We were saddened to learn of the passing of Edmund Gilday, professor emeritus of religious studies. We remember attending his job talk as curious students, and he brought new energy to the department when he joined in 1995. Professor Gilday was incredibly generous with students. His door was always open, and he was always willing to talk through concepts that came up in class, map out research ideas, and provide advice.
In particular, we credit him with teaching us how to read academic texts. “Start with the table of contents,” he advised. “This is like an outline. If you can connect the chapter titles together in a coherent argument and relate them to the title of the book, then you have already learned something.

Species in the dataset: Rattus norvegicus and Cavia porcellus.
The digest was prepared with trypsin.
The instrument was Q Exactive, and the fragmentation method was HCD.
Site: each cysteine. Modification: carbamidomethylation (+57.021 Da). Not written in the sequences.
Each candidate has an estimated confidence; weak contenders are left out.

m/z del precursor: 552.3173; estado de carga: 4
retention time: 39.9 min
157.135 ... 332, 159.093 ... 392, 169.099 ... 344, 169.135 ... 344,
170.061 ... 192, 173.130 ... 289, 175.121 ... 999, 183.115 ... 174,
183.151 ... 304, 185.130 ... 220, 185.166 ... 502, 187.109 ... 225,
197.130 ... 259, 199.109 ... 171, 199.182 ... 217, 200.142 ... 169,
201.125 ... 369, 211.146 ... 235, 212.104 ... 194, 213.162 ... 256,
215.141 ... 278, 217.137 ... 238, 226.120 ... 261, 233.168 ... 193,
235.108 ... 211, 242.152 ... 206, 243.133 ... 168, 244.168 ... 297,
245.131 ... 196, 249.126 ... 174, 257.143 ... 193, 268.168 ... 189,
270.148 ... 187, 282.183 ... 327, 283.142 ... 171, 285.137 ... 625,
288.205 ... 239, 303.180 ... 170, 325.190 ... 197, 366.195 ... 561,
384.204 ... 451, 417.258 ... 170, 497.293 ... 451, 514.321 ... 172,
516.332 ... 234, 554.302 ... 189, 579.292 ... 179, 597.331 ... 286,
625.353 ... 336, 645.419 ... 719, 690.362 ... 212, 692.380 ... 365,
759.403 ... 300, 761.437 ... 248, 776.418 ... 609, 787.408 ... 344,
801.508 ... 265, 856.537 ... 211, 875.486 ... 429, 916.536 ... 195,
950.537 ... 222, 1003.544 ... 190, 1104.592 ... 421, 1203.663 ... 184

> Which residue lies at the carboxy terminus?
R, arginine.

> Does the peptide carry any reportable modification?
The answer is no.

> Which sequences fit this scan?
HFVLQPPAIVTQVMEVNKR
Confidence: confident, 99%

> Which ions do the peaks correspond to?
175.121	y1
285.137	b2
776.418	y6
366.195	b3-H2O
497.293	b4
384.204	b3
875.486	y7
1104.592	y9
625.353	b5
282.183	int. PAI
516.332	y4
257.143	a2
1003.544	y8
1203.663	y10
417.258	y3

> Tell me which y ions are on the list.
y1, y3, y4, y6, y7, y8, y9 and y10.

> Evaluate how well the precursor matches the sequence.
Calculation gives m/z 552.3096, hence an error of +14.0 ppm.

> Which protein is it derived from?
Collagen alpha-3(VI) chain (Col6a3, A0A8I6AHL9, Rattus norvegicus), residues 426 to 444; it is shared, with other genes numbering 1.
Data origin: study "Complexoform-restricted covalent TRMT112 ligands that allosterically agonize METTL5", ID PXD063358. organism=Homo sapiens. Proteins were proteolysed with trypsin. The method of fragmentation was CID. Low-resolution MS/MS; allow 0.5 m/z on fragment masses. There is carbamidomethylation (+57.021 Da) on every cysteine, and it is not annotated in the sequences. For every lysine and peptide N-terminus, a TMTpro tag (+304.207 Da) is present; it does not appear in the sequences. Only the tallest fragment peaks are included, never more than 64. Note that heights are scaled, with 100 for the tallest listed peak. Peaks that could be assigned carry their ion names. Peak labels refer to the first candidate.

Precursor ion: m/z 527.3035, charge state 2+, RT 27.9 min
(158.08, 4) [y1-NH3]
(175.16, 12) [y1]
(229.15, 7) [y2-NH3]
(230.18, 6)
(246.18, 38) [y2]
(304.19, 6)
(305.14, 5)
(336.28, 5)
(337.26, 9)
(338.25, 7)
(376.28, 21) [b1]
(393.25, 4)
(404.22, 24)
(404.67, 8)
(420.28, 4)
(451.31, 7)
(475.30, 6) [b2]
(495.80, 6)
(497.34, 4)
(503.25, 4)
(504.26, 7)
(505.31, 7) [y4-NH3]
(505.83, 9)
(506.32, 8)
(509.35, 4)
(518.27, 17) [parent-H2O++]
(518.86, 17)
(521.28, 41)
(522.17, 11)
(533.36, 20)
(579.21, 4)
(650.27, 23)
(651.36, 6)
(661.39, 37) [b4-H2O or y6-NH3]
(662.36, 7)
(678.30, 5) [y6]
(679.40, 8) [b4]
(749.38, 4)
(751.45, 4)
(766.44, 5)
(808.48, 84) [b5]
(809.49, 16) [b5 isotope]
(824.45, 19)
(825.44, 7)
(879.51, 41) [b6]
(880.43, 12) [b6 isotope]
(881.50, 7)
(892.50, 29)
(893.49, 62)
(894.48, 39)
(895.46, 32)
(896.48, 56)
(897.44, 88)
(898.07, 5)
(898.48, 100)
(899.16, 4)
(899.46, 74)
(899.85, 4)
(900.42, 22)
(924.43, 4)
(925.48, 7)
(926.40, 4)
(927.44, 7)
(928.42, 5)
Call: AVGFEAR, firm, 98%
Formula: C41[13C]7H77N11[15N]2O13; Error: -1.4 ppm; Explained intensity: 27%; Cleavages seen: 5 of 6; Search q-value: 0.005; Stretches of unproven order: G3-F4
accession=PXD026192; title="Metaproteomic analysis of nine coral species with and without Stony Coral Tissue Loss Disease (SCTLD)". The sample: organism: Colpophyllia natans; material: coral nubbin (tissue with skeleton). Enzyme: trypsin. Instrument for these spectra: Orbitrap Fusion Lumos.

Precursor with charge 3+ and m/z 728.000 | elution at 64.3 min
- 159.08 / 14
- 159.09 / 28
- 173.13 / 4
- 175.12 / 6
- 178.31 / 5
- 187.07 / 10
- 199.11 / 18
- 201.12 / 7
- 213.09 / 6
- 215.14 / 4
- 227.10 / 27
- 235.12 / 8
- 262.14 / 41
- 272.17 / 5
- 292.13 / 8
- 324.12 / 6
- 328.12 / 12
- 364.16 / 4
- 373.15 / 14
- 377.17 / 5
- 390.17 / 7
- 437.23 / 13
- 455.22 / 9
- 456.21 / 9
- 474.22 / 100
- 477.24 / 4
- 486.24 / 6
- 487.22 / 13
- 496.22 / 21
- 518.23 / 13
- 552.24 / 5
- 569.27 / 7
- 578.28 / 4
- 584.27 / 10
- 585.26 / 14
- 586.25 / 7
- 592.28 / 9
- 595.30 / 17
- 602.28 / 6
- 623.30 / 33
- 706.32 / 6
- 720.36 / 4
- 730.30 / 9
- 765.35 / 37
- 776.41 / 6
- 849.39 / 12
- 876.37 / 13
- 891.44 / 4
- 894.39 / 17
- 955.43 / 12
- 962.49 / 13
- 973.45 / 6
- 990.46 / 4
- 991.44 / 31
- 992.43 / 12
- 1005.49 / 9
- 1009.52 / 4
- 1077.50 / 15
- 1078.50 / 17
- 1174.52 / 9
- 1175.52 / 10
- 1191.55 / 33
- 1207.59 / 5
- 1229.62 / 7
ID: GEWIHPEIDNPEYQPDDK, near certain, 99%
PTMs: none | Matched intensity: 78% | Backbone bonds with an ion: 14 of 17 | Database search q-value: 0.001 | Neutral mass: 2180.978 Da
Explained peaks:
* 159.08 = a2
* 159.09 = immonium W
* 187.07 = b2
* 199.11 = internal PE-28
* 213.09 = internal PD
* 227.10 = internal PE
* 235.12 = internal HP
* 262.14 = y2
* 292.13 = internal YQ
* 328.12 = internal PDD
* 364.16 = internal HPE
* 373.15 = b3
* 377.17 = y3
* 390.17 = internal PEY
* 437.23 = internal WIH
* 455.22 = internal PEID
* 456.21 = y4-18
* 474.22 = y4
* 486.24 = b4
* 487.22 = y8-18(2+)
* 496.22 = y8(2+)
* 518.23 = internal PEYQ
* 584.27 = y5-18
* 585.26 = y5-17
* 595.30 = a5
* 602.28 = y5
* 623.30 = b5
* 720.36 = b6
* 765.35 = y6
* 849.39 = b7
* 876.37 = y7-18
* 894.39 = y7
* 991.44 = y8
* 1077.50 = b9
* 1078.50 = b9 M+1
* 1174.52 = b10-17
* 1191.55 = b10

”If the chapters are divided into titled sections, do the same thing at that level. Build an argument in your mind by connecting the titles together. Then you do not need to focus on every word and sentence as you read. Simply pay attention to where the argument diverges from what you have in mind, ask yourself why it diverges, and decide whether that divergence is useful or interesting to you.”
We both continue to use this technique as needed, and J.R. now shares similar advice with his students. Thank you, Professor Gilday.